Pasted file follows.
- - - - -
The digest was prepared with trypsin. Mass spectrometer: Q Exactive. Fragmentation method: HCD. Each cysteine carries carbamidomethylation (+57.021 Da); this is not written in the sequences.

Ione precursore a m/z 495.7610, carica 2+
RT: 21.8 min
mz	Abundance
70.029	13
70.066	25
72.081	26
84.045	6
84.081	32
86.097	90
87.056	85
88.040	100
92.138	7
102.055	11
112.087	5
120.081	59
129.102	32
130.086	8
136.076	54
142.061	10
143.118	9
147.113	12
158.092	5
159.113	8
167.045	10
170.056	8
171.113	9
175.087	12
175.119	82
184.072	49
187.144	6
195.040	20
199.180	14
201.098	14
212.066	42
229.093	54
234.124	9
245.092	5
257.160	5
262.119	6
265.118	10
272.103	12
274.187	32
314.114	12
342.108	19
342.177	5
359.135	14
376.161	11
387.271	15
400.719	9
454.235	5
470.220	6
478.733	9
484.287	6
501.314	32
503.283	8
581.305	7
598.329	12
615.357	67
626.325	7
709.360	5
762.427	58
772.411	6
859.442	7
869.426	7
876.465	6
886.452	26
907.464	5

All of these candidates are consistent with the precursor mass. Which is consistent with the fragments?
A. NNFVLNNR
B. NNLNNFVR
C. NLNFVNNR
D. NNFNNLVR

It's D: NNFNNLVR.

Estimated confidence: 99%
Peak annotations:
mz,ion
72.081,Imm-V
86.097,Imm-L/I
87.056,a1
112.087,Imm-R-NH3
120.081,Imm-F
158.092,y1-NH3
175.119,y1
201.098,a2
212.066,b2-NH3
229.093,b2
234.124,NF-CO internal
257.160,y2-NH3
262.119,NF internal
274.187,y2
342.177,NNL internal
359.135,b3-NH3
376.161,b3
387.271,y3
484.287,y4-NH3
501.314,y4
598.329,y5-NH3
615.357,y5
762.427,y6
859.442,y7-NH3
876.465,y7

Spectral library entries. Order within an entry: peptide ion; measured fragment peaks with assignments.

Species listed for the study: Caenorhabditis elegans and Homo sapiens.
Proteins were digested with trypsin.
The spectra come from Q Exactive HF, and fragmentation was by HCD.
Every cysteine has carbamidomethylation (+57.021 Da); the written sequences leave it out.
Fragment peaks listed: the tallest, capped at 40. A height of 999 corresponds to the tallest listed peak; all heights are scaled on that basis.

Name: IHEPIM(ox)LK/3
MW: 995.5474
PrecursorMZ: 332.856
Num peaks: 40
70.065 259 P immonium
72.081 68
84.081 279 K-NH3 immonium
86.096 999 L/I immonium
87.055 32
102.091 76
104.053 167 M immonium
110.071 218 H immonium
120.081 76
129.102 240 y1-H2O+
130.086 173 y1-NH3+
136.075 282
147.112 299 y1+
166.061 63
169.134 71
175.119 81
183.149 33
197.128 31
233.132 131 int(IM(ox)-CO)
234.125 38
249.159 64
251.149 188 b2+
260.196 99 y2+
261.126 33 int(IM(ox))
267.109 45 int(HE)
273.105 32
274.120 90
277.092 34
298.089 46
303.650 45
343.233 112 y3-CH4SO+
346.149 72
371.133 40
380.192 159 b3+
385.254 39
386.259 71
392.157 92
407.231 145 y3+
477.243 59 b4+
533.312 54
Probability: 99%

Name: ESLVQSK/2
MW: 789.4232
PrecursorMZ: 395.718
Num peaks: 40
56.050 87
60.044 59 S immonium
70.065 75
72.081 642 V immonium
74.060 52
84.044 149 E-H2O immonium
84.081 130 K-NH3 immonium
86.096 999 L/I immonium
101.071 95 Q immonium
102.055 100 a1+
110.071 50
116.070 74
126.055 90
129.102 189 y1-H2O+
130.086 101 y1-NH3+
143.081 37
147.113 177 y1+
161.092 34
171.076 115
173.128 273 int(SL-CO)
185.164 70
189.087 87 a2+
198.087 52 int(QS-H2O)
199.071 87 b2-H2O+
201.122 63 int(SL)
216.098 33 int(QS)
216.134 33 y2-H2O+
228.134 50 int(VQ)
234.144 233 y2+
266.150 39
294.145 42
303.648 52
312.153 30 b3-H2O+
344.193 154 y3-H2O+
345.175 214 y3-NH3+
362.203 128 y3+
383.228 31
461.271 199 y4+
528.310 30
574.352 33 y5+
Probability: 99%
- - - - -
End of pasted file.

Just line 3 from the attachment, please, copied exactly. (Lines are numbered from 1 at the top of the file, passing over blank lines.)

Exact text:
RT: 21.8 min